Wilbur Ross: Opportunity to get out of this situation
Billionaire investor and self-confessed Trump supporter Wilbur Ross believes that Cyprus now has an opportunity to get out of its present situation, as long as it adopts more liberal policies and focuses on niche areas to attract new investors.
The single largest shareholder in Bank of Cyprus, who pumped more than EUR 400 mln when the bank was rescued for a second time in 2014, said that there are opportunities in shipping and ship-management, as well as tourism and the opening up of the Iranian market after the lifting of sanction.
Saying that the outcome of the Brexit referendum is yet to determine the future of the London-based markets, Ross, keynote speaker at the Harvard Club Cyprus event, said that “you have been through a horrible period and now seem to be doing well, with tourism reaching a record and deposits picking up.”
He also called on the Cypriot authorities to implement more liberal financial policies to attract companies that are considering to relocate from London due to the UK referendum to exit the EU.
Ross warned however that Cyprus should act swiftly as this window of opportunity may not be open for too long, as its main contenders, Dublin have a head Cyprus News Agency.
He said that due to the UK leave the EU vote, companies such as banks, insurance companies, hedge funds and equity funds are planning to relocate in a bid to maintain the European passport and continue operating in the EU.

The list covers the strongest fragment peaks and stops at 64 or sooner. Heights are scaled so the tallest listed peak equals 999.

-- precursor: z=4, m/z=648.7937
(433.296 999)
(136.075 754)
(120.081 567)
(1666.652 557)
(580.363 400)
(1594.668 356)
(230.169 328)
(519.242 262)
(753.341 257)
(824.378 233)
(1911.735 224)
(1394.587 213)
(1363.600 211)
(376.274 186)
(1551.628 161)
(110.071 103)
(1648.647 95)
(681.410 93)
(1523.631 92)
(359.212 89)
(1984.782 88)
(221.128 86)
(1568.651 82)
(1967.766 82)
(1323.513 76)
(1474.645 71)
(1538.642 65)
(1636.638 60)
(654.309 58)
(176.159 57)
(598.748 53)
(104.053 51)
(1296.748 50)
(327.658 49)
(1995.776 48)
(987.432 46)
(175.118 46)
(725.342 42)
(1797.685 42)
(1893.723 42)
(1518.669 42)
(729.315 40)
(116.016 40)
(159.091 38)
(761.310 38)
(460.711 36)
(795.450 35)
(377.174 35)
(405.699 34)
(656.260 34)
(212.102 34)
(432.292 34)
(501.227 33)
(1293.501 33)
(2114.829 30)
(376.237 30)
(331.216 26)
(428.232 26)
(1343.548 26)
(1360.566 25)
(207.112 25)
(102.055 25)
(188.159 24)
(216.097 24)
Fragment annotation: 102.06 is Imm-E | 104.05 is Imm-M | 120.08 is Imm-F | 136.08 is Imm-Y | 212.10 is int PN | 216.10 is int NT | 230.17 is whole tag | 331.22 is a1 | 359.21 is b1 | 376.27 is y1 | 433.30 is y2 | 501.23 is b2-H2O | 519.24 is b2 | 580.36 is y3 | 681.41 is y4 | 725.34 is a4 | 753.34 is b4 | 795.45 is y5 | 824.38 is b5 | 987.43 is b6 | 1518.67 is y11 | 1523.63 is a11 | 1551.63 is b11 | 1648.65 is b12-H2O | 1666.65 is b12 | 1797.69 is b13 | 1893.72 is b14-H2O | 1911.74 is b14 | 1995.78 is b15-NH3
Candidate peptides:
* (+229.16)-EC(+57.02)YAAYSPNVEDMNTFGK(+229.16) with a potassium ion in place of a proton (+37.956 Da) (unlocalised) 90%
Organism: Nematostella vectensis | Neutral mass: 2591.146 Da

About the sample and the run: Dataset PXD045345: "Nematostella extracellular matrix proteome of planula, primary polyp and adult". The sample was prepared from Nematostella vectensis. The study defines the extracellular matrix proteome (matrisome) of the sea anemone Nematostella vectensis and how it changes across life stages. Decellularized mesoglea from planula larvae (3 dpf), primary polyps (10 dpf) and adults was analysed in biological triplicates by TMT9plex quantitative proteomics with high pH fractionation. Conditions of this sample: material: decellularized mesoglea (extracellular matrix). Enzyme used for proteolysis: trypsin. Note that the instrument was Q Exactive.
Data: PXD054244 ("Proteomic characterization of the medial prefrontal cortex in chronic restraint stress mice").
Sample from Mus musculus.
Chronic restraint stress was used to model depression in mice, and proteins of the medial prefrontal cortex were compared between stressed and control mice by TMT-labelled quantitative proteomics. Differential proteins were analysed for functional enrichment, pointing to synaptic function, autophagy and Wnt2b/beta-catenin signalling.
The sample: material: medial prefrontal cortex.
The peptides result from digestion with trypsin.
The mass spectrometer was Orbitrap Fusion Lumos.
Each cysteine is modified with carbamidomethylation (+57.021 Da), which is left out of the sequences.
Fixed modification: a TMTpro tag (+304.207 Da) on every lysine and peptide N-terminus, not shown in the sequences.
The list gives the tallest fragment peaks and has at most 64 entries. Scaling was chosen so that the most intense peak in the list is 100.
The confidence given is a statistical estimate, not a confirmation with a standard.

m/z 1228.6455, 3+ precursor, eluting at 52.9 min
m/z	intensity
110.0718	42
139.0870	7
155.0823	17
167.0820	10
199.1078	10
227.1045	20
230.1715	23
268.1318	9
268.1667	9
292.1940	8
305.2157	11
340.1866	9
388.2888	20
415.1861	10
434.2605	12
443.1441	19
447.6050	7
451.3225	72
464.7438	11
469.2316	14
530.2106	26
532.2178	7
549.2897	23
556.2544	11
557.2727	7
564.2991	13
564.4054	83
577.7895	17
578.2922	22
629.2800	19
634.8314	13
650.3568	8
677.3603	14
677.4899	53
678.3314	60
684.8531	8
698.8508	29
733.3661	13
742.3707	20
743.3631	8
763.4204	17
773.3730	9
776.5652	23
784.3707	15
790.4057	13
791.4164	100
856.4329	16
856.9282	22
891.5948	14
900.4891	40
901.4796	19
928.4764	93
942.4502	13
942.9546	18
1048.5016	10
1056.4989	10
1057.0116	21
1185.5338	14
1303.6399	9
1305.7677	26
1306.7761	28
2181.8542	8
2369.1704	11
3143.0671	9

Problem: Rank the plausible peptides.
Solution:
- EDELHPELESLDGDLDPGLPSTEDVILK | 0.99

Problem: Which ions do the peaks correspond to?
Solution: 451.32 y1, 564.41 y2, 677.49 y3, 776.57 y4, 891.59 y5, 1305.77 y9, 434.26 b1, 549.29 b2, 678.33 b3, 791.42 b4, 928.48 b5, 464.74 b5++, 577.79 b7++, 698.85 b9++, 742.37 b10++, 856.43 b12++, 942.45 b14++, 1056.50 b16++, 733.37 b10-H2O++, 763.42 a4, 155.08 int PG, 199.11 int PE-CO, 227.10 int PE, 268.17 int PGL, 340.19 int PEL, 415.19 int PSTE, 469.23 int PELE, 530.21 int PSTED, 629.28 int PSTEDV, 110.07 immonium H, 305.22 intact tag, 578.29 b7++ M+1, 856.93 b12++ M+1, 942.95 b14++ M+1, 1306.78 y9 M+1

“I think is a God-given opportunity but a very brief one because they are not going to sit around very long,” he said.
Furthermore, he said that Cyprus’ tourism sector, will be negatively affected in case the UK slips into recession. However, Ross noted this would affect the next tourism season, as tour operators have already booked their chartered flights for 2016. “This could be the next year’s problem,” he said. For Ross the biggest problem to business is the uncertainty until the divorce between the EU and UK is finalised which is expected to take two years.
“This two-year period will tend to paralyse business decisions, because businesses can cope with prosperity, can cope with adversity but is very very hard for business to cope with uncertainty,” he stressed. namely Frankfurt start, according to and the